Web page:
As the years go by most adults will end up purchasing a house or some other accommodation to live in and for a lot of adults this will be their only asset of significant value. It’s an asset that generally appreciates in value over the years – so it’s worth more and more as time goes on. However the family home is not considered an investment as it’s not able to provide a future income.
Most adults spend their lives working – either for an employee or running their own business and most adults will try to enjoy life outside of work. For some this may involve eating out regularly while for others it may involve a leisurely sport like playing tennis or skiing. Whilst these recreational pastimes involve an expense – this is not an issue whilst they are still working. In other words the adult can afford to finance their chosen lifestyle.
But as humans, people have not evolved to the stage were they can continue to work as they age past a certain point – at some point they will either not be capable to work or younger people will be seen as being more desirable for an employer and replace the aging worker.
Now this creates an issue – if the adult stops working then they stop receiving their income which was used to finance their lifestyle. This means the adult can no longer finance their lifestyle
Sure there will be some token pension benefits but this will generally only be a fraction of the income they received whilst working.
So is there anything the aging worker can do to continue financing their lifestyle after they retire form work.
The answer is YES – it is to put some money aside regularly whilst they are working. A small amount of money regularly put away adds up to a considerable amount of money over the years. This is further compounded when invested.
Let’s look at some figures to illustrate this:
Investing for the Future
Someone working puts away $1000 per month.
1. Investing in bonds earning around 2.5% p.a. amounts to a little over $300,000 in twenty-years time.
2. Investing in stocks earning around 10% p.a. including dividends amounts to around $750,000 in twenty-years time.
As can be seen from the above figures, money put away regularly over time adds up to a nice nest egg in the future. This is money that can help finance your lifestyle when you retire in the future.
The total amount of money invested in the above example is $240,000 over twenty years.
1. Bonds. The capital increase is $60,000 for the investment in bonds at 2.5%.
2. Stocks. The capital increase is $510,000 for the investment in stocks at 10%.
Yes Stocks generally return more than Bonds but they are also considerably more volatile. This means that the year to year returns fluctuate considerably with some years giving negative returns. As a general rule stocks are best held over the long-term.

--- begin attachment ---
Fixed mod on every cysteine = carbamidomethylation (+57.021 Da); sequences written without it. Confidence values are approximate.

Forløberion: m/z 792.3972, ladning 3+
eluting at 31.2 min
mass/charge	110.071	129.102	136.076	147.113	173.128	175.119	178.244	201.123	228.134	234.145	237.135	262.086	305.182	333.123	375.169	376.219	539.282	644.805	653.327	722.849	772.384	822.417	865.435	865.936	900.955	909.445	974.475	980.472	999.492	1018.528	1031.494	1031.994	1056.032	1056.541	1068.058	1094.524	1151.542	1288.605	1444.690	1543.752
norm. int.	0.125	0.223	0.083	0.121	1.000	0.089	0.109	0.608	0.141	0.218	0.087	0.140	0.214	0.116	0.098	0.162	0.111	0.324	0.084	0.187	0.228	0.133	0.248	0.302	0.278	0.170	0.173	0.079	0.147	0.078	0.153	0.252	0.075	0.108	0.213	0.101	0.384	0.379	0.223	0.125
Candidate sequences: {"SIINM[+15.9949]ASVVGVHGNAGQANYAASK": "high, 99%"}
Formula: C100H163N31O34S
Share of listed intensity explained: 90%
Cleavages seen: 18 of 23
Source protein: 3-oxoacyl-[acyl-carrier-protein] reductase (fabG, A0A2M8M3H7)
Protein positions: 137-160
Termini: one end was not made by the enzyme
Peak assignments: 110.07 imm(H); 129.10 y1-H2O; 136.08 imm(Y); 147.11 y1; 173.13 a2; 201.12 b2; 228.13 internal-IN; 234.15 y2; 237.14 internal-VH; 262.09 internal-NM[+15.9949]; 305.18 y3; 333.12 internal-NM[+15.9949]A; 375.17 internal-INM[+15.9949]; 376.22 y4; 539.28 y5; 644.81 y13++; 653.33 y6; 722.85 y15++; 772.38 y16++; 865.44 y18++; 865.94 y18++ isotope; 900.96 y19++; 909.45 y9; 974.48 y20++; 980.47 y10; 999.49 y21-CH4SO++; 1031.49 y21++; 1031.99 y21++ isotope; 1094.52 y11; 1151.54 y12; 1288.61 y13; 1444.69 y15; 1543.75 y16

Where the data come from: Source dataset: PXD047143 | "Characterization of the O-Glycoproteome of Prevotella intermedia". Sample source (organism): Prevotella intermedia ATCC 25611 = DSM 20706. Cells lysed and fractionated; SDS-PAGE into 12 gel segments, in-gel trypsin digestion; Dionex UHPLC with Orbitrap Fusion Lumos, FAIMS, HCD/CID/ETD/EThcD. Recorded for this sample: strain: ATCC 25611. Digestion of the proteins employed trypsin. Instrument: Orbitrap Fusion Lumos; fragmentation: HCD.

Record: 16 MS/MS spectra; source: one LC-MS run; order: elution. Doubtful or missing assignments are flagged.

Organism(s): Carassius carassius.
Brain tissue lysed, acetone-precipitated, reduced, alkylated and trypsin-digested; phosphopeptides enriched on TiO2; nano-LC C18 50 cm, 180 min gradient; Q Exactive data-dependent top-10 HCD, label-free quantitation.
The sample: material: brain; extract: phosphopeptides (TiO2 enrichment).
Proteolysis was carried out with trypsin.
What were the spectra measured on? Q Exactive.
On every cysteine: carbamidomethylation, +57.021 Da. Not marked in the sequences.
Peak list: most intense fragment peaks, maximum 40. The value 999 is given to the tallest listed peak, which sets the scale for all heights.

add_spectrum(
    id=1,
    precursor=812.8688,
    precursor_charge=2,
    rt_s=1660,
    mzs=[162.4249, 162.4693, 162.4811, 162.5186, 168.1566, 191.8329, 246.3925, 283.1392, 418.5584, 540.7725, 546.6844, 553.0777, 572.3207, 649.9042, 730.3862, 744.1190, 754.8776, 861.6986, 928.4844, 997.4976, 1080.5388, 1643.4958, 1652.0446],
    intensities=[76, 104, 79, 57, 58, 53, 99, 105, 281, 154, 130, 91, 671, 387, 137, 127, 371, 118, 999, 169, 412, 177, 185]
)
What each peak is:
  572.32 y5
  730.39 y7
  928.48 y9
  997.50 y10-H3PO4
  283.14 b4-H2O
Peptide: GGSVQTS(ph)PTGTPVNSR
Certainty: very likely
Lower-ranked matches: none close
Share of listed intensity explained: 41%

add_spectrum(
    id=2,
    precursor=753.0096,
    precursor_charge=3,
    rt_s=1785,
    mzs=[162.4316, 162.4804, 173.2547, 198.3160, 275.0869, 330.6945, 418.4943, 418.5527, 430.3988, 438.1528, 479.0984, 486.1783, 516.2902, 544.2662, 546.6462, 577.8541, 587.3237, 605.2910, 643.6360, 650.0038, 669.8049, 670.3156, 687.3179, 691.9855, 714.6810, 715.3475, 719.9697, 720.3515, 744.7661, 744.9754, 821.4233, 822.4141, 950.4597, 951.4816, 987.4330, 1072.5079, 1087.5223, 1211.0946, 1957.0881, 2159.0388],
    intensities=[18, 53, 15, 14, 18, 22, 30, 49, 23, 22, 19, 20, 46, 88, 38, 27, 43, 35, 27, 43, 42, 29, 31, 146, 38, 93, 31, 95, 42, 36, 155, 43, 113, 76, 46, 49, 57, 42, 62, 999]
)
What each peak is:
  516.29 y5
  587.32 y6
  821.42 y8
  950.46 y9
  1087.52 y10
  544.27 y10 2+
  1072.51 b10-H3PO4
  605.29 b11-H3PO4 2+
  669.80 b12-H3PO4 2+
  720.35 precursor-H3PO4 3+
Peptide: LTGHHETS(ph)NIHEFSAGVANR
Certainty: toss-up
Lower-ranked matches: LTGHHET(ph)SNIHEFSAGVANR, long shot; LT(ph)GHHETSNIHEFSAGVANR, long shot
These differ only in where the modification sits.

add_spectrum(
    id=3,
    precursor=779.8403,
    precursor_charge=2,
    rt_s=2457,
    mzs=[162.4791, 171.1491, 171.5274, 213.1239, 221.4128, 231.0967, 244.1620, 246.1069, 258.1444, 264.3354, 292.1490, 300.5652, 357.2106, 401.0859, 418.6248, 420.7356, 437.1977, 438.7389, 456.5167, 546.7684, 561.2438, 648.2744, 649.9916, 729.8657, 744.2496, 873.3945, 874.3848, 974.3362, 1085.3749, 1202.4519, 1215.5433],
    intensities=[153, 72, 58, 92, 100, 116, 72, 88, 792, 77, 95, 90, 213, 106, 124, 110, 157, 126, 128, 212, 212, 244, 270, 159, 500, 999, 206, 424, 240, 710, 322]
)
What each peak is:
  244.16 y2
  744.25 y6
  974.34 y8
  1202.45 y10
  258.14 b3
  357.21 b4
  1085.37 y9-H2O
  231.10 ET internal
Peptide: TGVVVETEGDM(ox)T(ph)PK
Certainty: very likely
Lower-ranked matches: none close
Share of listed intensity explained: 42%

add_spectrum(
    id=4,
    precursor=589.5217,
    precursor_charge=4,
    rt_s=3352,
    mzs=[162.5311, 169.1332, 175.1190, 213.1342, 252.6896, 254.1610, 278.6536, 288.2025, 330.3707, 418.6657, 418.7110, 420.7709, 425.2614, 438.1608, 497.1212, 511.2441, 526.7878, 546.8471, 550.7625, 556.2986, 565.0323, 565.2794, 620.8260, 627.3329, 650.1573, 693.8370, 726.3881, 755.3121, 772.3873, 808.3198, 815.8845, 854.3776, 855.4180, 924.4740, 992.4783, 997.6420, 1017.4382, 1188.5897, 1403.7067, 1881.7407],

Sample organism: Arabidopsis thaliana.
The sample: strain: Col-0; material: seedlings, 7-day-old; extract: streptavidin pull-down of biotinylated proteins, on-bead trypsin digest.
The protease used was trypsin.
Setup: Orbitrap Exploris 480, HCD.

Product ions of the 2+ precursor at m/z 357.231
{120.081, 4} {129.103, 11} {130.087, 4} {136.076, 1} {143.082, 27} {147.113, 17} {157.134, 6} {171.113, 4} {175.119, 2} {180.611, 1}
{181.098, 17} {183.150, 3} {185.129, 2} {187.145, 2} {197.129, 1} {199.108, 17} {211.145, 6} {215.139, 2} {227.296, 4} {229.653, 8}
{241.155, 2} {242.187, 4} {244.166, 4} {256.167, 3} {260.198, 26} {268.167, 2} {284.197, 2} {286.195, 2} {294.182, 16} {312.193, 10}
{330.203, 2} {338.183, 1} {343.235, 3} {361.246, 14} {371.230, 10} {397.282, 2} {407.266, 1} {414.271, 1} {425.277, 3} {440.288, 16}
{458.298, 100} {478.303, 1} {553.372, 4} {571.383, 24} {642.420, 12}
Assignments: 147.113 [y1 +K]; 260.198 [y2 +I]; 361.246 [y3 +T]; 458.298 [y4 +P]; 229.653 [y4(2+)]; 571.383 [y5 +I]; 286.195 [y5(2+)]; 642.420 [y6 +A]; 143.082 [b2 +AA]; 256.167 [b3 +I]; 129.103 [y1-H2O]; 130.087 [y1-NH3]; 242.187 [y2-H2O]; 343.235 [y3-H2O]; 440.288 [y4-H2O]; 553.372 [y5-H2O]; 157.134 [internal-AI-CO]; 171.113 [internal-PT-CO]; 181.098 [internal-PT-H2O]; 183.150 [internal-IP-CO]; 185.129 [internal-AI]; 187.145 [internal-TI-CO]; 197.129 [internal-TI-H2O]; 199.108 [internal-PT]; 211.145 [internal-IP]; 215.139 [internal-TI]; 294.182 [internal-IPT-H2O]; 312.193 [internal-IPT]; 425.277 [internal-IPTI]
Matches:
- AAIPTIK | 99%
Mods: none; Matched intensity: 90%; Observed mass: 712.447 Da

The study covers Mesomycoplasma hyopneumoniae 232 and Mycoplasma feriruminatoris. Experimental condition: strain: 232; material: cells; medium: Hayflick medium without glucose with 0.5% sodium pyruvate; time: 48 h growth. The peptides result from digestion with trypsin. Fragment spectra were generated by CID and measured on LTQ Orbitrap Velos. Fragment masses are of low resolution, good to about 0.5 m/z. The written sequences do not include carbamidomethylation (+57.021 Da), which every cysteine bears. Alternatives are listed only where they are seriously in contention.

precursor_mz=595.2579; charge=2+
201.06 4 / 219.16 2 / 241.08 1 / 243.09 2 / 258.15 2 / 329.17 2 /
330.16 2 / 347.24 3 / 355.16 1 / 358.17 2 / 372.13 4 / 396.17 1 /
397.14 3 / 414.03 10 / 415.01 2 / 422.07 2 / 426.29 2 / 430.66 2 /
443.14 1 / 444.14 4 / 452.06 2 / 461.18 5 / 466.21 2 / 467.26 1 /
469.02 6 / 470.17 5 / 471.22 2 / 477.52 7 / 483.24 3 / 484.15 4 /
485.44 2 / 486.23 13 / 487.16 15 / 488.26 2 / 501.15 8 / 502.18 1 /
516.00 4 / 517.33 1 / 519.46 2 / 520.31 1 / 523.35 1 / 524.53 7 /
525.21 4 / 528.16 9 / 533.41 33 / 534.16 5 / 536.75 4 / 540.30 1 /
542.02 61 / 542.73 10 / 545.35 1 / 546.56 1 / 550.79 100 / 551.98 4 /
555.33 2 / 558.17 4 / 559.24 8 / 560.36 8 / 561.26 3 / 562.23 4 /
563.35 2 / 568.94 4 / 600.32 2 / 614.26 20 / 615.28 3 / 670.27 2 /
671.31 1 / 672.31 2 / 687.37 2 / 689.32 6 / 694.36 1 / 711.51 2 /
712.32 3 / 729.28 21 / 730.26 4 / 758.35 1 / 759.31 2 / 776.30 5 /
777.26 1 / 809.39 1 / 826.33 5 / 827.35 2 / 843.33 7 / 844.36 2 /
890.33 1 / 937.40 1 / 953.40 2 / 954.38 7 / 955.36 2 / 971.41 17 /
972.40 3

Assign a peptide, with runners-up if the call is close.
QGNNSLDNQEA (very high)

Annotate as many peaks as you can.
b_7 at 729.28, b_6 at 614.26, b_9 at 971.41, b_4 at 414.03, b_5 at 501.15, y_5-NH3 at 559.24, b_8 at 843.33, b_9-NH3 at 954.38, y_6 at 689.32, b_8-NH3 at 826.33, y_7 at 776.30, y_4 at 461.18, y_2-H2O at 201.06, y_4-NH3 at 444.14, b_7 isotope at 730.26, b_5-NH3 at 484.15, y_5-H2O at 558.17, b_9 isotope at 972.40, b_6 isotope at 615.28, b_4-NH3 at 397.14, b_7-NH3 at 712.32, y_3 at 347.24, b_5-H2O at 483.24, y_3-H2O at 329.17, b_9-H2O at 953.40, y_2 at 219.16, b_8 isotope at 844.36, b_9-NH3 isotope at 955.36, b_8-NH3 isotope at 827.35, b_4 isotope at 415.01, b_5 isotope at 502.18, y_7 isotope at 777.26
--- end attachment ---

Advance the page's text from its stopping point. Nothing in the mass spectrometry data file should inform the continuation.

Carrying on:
1. Bonds. They will provide an income in the future at the future rate (currently 2.5%). On $300,000 the annual income received amounts to $7,500.
2. Stocks. Large-cap stocks also provide an income in the form of a dividend at around 2% which gives an annual income of $15,000 in twenty years time.
A twenty-year investment period means that the person starts investing whilst they are 45-years old assuming they retire when 65-years old.
Starting to invest earlier, say at 35-years, means the investment period increases to thirty years. This has a profound effect on the investment value when retiring
30-year Investment Period
1. Bonds. At 2.5 they will be worth $540,000 with an annual income in 30-years of $13,500 with the total amount invested being $360,000.
2. Stocks. At 10% Large-cap stocks will be worth $2.2 million with an annual dividend income in 30-years of $44,000 with the total amount invested being $360,000.
While not everyone can start investing while they are in their thirties or younger, as the above figures illustrate the younger you start then the much more the retirement investment nest egg will be worth.
The main purpose of investing is to provide future wealth – this enables you to hopefully maintain your lifestyle – or at least provide a significantly better lifestyle than what a pension on its own could provide when you retire.
After thirty years investing a total of $360,000 in stocks actually gave a massive increase of $1,840,000 to give a total worth around $2.2 million. As a bonus there’s an annual income from dividends of $44,000.
Investing generates future wealth through the principle of compounding interest. There are two factors that affect the returns.
Two factors that affect the returns
1. The higher the annual percentage return then the more the investment will be worth in the future.
2. The longer the investment period then the more the investment will be worth in the future.
Stock returns are usually higher than the returns from Bonds which provides a larger best egg, but stocks are considerably more volatile than bonds – especially in short to medium-term.
Therefore it’s best to take a long-term view with stocks and to accept that there will be some really bad years with negative returns. The trick to investing in stocks over the long-term is not to panic and sell when returns are bad. In other words, don’t take a short-term view with a long-term investment.
For those investors who find the short-term volatility of stocks to much to bear, a popular strategy is to combine stocks with bonds in the one portfolio. There is a tendency for bond values to move in opposite direction to stock values, thereby one helps to offset the other which lowers the volatility but also lowers the long-term returns.